Steve Buscemi plays politician-gangster Nucky Thompson in HBO's Boardwalk Empire.
Steve Buscemi plays politician-gangster Nucky Thompson in HBO's Boardwalk Empire. Abbot Genser/HBO
HBO's Boardwalk Empire, set in Atlantic City in the 1920s, is about organized crime in the era of Prohibition. The first episode was directed by Martin Scorsese; after it was televised, Boardwalk Empire was immediately renewed by HBO for a second season.
The show stars Steve Buscemi as Nucky Thompson, an Atlantic City politician who sees the coming of Prohibition as an opportunity to make even more money from illegal activities and kickbacks. Buscemi's character is based on a real-life politician named Enoch Lewis "Nucky" Johnson, who grew up in Atlantic City and ultimately gained control of the city's books.
Terence Winter, who wrote and produced two dozen episodes of The Sopranos before creating Boardwalk Empire, tells Fresh Air's David Bianculli why he was immediately drawn to Nucky Johnson's story.
"I don't think he ever made more than $6,000 a year legitimately on the books, yet his residence was the entire eighth floor of the Ritz Carlton hotel," Winter explains. "And I said, 'This is a compelling character.' ... How's the guy who's essentially the third or fourth rung on the food chain, politically, in charge of everything? He was the guy behind the scenes but nothing moved in that city without him. He was incredibly duplicitous: on the one hand, a beloved politician; on the other hand, incredibly corrupt [and] veering toward low-level gangsterism and white-collar crimes."
Johnson's real-life exploits included bootlegging, running prostitution rings and gambling with some of the biggest organized crime leaders of the 1920s. Buscemi's fictionalized Thompson also pals around with gangsters, including "Lucky" Luciano and Al Capone. But in Boardwalk Empire, these organized crime leaders are still learning the ropes.
"You always see Al Capone at the height of his power, when he's Scarface," Winter says. "[But here,] this is the kid who's a little unsure of himself and doesn't quite know how to handle situations. ... It's a great opportunity to see how this guy formed into the Al Capone we know."
On why he slightly changed the names of his characters
"I was a big fan of the show Deadwood on HBO, which was created by David Milch. And as soon as I heard that all of those characters on Deadwood were based on real people, the first thing I did was Google everybody. Pretty quickly, I became ahead of the story. Al Swearengen, who's played by Ian McShane, lived until the 20th century, I learned. So whenever I would watch Deadwood, and Al Swearengen was in a situation where there was jeopardy, I would say to myself, 'Well, he's not going to die.' I thought, 'I shouldn't know that. It's really taking away from my experience, and I'm sure David Milch doesn't want me to know that.' But because the show is so good, I was inclined to know more about it. And I realized the same thing might happen here. People start to look at Nucky and start to compare what happened to the real Nucky compared to our Nucky and know where the story's going. ... Everyone knows what happened to Al Capone ... but if everybody is real, I can't manipulate the story the way I want to."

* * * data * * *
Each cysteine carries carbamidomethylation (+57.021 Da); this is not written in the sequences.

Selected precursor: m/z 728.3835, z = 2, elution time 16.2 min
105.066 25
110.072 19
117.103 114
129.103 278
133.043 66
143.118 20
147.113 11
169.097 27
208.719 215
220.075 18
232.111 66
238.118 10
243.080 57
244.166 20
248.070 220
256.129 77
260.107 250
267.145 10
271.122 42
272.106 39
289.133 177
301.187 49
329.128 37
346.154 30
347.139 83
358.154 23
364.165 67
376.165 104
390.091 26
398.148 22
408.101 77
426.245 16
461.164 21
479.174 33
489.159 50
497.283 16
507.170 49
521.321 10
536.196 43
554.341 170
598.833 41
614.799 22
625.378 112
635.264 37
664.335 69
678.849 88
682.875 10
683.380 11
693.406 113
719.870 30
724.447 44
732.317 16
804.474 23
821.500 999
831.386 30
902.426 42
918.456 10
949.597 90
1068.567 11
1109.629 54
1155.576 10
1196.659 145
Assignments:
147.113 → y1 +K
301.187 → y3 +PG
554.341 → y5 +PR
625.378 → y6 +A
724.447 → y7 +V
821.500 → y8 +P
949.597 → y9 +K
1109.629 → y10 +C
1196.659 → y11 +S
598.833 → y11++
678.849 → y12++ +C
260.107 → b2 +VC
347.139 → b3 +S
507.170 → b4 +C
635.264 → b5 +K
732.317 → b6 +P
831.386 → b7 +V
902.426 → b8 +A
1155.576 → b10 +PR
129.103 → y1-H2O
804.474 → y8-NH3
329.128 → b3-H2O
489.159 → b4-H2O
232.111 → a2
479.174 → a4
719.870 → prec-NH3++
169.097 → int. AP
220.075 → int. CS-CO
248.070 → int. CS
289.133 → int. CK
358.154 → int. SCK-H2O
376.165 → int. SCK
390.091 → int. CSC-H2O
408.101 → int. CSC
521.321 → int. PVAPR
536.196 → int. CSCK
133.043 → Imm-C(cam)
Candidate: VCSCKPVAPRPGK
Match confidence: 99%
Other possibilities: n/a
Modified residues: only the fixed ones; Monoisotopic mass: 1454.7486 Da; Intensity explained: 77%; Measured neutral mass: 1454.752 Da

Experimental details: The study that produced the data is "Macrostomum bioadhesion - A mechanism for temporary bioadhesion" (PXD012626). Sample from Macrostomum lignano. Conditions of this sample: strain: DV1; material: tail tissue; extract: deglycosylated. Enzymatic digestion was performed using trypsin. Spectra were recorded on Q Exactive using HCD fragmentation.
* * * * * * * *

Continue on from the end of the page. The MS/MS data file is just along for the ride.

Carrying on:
On casting Steve Buscemi in the lead role
"We looked at pictures of the real Nucky, and I had gone down to Atlantic City on weekend trips — by which I mean to drink and gamble — and just informally polled people who I would meet down there and ask, 'Do you know who Nucky Johnson is?' And almost nobody knew. We realized early on that he's sort of an obscure historical character and no one knows what he looked like and it doesn't matter anyway. So rather than be tied to what he looked like ... we said, 'Let's just find the best actor.' So we started kicking around names and I'm pretty sure it was me who suggested Steve at first, and Marty [Scorsese] responded immediately and said, 'I worked very briefly with him on a film called New York Stories, and I would love to work with him again.' And I said, 'I worked with him on The Sopranos, [and] I think he'd be great.' ... And we're thrilled that we did. He's absolutely amazing."